Oil rises as US renew sanctions against Iran

Marco Green
August 7, 2018

Brent crude and West Texas Intermediate both started the day today with only moderate gains despite the return of US sanctions against Iran that will take effect at 12:01 a.m.

Crude oil prices are catching some lift in the week's early trading, with WTI barrel prices pushing over the 68.75 level as Saudi output begins to slide while United States drilling efforts stall out.

US West Texas Intermediate (WTI) crude futures were up 20 cents, or 0.3 per cent, at $69.21 barrel.

The reimposed sanctions target Iran's USA dollar purchases, metals trading, coal, industrial software and its auto sector.

The alternative-Iran's government agreeing to all USA demands such as putting an end to its participation in regional affairs, support for the Yemen Houthis, Hamas, and Hezbollah, and "meddling" in Syria-remains within the realm of fantasy.

President Donald Trump tweeted on Tuesday that the sanctions were "the most biting sanctions ever imposed".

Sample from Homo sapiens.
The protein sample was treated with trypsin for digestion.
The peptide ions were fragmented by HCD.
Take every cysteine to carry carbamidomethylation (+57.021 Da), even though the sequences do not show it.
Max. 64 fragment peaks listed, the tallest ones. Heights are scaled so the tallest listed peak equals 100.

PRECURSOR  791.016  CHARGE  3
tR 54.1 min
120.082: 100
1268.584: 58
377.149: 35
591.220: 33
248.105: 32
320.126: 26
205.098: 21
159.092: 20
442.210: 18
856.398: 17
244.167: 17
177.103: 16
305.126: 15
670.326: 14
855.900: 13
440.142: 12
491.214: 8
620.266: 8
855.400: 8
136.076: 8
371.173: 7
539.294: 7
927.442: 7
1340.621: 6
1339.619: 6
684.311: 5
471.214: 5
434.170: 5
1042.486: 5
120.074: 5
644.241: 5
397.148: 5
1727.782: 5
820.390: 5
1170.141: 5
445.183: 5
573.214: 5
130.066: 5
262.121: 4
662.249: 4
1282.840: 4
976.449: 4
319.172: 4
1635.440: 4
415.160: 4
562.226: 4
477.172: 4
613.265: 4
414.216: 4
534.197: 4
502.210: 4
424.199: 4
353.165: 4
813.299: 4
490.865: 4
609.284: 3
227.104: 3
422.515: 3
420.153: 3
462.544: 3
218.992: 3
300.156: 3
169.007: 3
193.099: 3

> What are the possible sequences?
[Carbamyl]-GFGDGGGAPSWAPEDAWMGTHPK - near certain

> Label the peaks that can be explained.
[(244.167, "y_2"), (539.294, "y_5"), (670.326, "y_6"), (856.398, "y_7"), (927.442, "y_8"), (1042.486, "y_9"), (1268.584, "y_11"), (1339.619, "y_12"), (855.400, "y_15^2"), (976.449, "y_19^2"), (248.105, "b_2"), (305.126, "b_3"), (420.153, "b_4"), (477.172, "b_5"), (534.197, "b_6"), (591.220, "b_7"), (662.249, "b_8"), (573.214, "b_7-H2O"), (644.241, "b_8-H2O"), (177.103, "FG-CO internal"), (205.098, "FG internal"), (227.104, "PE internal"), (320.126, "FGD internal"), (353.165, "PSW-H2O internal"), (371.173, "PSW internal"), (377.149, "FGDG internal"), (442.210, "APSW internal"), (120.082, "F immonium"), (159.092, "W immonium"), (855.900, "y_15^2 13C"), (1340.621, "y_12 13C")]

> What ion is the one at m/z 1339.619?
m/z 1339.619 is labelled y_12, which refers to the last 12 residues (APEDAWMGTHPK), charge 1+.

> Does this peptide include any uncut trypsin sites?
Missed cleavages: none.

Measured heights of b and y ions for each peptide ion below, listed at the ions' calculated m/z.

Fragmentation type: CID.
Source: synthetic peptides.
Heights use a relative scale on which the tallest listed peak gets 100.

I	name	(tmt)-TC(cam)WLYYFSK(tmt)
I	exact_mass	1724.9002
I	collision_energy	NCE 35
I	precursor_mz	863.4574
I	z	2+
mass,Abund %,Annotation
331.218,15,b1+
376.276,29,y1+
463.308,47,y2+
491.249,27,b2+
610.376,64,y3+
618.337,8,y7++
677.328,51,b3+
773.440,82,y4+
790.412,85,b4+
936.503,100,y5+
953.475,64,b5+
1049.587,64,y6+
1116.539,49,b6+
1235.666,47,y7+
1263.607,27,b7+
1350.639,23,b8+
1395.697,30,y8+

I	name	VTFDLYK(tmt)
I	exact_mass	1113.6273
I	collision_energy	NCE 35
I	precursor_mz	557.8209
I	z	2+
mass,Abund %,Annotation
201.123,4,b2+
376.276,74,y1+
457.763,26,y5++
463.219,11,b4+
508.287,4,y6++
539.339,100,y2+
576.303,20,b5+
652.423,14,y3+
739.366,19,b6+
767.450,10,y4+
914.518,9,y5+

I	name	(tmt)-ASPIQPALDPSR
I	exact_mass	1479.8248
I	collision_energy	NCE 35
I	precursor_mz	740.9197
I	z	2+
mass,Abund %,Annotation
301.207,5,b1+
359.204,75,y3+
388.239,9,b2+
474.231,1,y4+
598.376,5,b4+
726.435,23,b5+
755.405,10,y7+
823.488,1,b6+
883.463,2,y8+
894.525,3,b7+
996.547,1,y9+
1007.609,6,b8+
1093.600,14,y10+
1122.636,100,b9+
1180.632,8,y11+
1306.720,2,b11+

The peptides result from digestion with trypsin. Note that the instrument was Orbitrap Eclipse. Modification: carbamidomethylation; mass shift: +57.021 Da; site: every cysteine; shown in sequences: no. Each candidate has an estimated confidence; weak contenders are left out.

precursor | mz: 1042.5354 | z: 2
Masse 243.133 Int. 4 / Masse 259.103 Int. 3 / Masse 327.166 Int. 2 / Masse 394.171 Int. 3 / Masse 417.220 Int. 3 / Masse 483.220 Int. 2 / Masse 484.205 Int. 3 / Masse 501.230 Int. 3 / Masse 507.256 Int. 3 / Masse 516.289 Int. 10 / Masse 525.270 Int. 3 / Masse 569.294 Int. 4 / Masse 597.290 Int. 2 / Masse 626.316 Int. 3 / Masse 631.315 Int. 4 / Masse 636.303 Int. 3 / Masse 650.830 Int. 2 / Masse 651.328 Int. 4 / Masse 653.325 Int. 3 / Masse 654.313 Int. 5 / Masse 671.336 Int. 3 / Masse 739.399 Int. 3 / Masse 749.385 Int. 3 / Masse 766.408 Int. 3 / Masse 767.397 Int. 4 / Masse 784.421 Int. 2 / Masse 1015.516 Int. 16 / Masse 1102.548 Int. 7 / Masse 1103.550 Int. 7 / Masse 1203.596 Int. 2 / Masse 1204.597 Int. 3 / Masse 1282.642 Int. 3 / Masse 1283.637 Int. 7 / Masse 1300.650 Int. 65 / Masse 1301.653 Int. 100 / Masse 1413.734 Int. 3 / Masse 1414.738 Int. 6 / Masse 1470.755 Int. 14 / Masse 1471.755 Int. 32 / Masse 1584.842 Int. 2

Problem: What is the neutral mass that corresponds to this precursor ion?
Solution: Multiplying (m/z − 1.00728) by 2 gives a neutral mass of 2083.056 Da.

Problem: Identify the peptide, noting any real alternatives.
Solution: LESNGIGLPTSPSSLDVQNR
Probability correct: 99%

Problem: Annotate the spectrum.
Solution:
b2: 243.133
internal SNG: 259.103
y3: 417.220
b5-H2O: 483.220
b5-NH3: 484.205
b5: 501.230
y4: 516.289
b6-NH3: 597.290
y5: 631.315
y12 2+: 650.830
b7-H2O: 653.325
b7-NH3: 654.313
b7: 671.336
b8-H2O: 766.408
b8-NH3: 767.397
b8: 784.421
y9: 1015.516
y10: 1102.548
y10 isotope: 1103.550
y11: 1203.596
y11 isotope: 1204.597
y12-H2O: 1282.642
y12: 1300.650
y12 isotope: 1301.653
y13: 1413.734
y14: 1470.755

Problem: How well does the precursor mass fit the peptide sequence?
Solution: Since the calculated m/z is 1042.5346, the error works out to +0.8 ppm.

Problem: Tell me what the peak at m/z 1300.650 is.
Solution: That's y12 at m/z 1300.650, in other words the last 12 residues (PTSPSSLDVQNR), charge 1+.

Iranian oil importers from China to Europe are not too happy with the USA course of action, but Washington has once again reiterated its intention to see Iranian oil exports squeezed out completely by November 4.

"A lot of people think China can just buy all of the Iranian oil but they came out and said: 'Yes, we may not reduce but we are not going to increase our intake either.' So, you could see a significant crunch in terms of lost supplies into the market and then that obviously means higher prices", the analyst added.

Much of the northern hemisphere has been gripped by extreme heat this summer, pushing up demand for industrial and residential cooling.

"The US seems hell-bent on regime change in Iran", said Greg McKenna, chief market strategist at futures brokerage AxiTrader.

But US bank JPMorgan said a warmer-than-usual fourth quarter could stem from a potential El Niño weather pattern that "can cause droughts, flooding and other natural disasters across the globe, including heatwaves in the US that affect commodities".

"Past instances of El Niño have resulted in sharp drops in USA residential and commercial heating oil demand and prices", it said.

Other reports by Click Lancashire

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